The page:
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Avengers: Age of Ultron Blu-ray Review

Avengers: Age of Ultron (2015) movie poster Avengers: Age of Ultron

Theatrical Release: May 1, 2015 / Running Time: 141 Minutes / Rating: PG-13

Director: Joss Whedon / Writers: Joss Whedon (screenplay); Stan Lee, Jack Kirby (Marvel comics)

Cast: Robert Downey Jr. (Tony Stark/Iron Man), Chris Hemsworth (Thor), Mark Ruffalo (Bruce Banner/Hulk), Chris Evans (Steve Rogers/Captain America), Scarlett Johansson (Natasha Romanoff/Black Widow), Jeremy Renner (Clint Barton/Hawkeye), James Spader (voice of Ultron), Samuel L. Jackson (Nick Fury), Don Cheadle (James Rhodes/War Machine), Aaron Taylor-Johnson (Pietro Maximoff/Quicksilver), Elizabeth Olsen (Wanda Maximoff/Scarlet Witch), Paul Bettany (Vision, voice of Jarvis), Cobie Smulders (Maria Hill), Anthony Mackie (Sam Wilson/The Falcon), Hayley Atwell (Peggy Carter), Idris Elba (Heimdall), Linda Cardellini (Laura Barton), Stellan Skarsgεrd (Erik Selvig), Claudia Kim (Dr. Helen Cho), Thomas Kretschmann (Strucker), Andy Serkis (Ulysses Klaue), Julie Delpy (Madame B), Stan Lee (Stan Lee), Kerry Condon (voice of Friday), Josh Brolin (Thanos - uncredited)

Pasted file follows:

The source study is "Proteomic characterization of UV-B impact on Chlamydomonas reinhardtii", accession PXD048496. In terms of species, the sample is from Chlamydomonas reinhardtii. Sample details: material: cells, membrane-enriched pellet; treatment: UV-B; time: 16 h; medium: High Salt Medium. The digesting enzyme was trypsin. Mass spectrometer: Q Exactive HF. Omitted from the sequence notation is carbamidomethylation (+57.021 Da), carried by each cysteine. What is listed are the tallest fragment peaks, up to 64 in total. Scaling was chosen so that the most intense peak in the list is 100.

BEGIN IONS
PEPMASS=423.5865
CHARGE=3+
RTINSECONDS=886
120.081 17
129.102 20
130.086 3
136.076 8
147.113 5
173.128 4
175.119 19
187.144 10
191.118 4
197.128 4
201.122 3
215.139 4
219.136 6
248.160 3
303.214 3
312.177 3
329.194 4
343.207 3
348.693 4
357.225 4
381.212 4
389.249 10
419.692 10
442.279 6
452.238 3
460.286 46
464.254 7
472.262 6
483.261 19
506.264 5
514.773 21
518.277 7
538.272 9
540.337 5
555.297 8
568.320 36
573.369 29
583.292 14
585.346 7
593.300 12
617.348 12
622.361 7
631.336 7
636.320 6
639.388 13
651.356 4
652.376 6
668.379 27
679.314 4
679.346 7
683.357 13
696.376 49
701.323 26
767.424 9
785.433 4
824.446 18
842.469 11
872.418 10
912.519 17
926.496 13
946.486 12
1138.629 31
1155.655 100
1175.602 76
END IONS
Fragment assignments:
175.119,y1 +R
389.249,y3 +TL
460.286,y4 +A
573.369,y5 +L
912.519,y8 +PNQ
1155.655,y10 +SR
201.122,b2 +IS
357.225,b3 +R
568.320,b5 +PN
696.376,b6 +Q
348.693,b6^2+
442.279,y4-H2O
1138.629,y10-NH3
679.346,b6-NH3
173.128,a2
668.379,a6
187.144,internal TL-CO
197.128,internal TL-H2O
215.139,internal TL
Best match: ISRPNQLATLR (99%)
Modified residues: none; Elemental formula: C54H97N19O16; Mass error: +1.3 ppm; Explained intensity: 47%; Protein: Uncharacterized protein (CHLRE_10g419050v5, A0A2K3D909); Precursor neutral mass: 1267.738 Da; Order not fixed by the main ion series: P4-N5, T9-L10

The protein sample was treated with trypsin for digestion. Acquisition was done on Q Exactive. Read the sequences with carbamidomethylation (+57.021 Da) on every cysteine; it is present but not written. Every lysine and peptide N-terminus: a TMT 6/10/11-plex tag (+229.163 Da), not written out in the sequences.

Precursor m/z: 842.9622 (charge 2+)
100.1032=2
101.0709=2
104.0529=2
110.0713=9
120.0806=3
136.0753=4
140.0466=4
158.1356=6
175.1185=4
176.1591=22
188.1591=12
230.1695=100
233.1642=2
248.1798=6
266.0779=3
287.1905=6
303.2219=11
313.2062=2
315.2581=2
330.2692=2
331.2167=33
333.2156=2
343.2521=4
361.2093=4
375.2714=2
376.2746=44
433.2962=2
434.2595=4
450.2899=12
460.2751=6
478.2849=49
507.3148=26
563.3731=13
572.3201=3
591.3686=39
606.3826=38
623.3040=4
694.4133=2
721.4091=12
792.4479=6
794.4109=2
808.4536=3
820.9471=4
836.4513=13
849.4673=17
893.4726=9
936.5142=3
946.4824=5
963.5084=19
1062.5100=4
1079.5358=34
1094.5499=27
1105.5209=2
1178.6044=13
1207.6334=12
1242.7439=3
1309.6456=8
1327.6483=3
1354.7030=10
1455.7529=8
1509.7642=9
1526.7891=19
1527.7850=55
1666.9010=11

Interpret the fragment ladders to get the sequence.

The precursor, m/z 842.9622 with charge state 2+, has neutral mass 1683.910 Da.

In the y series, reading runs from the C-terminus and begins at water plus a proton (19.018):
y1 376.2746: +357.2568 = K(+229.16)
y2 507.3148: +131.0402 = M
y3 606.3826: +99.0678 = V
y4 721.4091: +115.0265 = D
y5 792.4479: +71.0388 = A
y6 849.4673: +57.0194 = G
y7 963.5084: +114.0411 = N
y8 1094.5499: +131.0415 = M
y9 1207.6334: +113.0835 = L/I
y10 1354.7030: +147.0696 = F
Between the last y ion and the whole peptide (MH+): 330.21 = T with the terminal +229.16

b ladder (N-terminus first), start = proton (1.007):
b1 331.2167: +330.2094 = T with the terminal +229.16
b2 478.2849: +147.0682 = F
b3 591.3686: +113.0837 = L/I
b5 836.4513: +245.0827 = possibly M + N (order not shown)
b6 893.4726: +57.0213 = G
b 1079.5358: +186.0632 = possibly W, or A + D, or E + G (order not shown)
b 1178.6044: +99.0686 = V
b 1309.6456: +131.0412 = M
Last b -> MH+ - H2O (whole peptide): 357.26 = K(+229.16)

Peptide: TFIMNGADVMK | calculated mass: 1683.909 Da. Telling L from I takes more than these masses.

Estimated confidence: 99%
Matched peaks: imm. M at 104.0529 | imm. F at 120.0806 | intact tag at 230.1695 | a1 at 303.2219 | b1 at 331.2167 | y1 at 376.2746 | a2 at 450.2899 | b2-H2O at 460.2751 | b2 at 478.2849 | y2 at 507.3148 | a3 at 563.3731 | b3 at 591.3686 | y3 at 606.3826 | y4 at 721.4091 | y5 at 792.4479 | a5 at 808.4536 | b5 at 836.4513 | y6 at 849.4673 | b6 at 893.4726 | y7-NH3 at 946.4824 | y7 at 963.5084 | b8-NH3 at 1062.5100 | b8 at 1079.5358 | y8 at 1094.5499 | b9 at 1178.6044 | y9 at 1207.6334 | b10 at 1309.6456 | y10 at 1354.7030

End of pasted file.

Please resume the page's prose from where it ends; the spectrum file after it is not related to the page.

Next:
Buy Avengers: Age of Ultron from Amazon.com: Blu-ray • Blu-ray 3D + Blu-ray + Digital HD • DVD • Instant Video

Three years after giving us the third (now fourth) highest-grossing film of all time, Marvel's superhero dream team reassembles in Avengers: Age of Ultron. If you've already forgotten what happened in that 2012 blockbuster,
which has been followed by sequels to three Avengers' individual film series, there is no need to brush up on the alien invasion on New York City. What's done is done and this squad of six has new fish to fry, none of which have much to do with anything previously teased or explored in the so-called Marvel Cinematic Universe.

The follow-up opens with Iron Man (Robert Downey Jr.), Captain America (Chris Evans), Thor (Chris Hemsworth), Hulk (Mark Ruffalo), Black Widow (Scarlet Johansson), and Hawkeye (Jeremy Renner) back in action, working together. The specifics of the opening set piece are of minimal importance. All you must know is that it would take an extraordinary force to challenge the technology, weapons, and powers of this fierce, sexy sextet.

Though they reclaim a potent scepter wielded by Loki (who is sadly a no-show this time around), the gang is tested by the Maximoffs, Eastern European twins who have been enhanced by genetic experiments. He, Quicksilver (Aaron Taylor-Johnson), displays super speed, while she, Scarlet Witch (Elizabeth Olsen), can infiltrate and manipulate minds. The orphaned siblings are formidable foes, but they are not the film's main antagonists. That duty is filled by Ultron, an artificial intelligence program that Iron Man and Hulk's alter egos have been developing in secret, unbeknownst to even their fellow Avengers.